George Shelvocke (1675-1742) joined the Royal Navy at 15 and rose to second lieutenant during two long wars with the French. When the war ended he received no pension which drove him to take up privateering. In 1719 he was given charge of the Speedwell to accompany John Clipperton in the Success to take Spanish vessels in the Pacific. Shortly after leaving England Shelvocke deliberately parted ways with Clipperton to control his own fortunes. In the Pacific they were wrecked at Juan Fernandez. They managed to build a sizeable vessel out of recovered timbers and fresh hewn trees. They carried on and took their first Spanish vessel, occupied it and renamed it the Happy Return. They proceeded to take several prizes accumulating treasure along the way. They sailed north to California and made various remarks on the territory including the prospects of finding gold. From there they sailed the Pacific to Canton and from there back to England. Shelvocke was accused of hiding some of the treasure to his advantage … but got away with it … and wrote this account. A worthy read it was taken on Pacific voyages by all those that were to come after him.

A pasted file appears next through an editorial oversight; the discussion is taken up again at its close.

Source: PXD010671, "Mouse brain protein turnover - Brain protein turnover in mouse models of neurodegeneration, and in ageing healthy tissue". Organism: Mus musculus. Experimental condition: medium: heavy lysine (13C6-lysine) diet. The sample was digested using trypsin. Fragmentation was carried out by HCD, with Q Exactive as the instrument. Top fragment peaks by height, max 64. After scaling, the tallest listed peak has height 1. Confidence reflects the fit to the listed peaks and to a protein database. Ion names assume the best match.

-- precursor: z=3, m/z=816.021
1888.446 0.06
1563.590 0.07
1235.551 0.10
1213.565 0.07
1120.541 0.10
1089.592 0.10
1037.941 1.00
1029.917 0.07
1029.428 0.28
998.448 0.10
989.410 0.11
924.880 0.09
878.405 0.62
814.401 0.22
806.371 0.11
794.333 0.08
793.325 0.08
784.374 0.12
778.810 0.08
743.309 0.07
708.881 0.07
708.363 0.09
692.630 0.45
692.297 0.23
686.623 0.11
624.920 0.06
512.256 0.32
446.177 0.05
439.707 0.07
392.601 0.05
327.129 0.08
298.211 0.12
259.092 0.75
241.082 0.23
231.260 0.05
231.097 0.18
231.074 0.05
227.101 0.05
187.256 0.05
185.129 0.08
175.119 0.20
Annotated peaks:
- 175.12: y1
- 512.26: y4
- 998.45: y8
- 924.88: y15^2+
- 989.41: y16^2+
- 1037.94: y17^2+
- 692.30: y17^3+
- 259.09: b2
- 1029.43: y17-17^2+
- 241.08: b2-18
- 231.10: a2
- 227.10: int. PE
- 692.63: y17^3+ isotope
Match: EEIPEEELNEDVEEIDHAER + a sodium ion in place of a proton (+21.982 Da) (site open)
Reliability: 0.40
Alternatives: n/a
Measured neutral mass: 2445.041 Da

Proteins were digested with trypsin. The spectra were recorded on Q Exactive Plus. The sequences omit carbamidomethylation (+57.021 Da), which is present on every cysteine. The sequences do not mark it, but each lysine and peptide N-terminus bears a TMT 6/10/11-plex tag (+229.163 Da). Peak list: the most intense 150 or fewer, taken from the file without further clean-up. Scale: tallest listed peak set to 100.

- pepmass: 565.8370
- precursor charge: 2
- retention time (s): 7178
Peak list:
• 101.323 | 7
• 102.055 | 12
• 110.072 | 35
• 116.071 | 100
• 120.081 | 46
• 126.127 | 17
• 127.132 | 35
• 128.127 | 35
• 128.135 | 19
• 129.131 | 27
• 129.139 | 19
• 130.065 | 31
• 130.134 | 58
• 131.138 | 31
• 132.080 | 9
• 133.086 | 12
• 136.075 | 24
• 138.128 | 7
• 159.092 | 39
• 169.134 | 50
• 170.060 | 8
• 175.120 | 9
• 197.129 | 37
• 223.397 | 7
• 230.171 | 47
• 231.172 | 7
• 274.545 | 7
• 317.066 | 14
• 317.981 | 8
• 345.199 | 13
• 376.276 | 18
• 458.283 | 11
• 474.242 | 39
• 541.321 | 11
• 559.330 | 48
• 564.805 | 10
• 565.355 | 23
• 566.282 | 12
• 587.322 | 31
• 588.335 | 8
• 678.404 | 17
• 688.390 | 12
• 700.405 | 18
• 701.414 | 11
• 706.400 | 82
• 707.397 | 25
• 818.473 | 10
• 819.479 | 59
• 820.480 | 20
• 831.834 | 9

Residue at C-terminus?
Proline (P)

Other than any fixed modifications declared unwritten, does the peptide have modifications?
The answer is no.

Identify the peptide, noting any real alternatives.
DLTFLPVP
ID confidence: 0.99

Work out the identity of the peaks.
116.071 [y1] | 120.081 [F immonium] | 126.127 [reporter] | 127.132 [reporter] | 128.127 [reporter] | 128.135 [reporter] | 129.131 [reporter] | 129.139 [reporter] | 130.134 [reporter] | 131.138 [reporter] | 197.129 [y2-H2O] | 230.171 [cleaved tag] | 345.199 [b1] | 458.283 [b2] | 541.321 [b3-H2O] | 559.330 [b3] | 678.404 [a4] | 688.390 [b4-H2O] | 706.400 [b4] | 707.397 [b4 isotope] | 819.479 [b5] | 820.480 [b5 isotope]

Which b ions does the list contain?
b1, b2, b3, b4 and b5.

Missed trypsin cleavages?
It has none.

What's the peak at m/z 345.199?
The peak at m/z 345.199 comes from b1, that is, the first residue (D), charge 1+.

On rounding the Horn his second shot a black albatross. Later, Wordsworth read the account and suggested to Samuel Taylor Coleridge that the shooting could be a useful device for his epic poem that was to be The Rime of the Ancient Mariner.

    Shelvocke after and in the mode of Dampier – before Anson and the great Navigators.

    $40.00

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  • Byron’s Journal of His Circumnavigation 1764-1766 – Edited by Robert E. Gallagher

    Byron’s Journal of His Circumnavigation 1764-1766 – Edited by Robert E. Gallagher

    Another well produced piece of work put out by the Hakluyt Society.

    John Byron of Wager fame (the poets Grandfather and Voyager hero) has come in for some criticism regarding his circumnavigation of 1764-1776. Hard to understand considering he is in the all time top 20.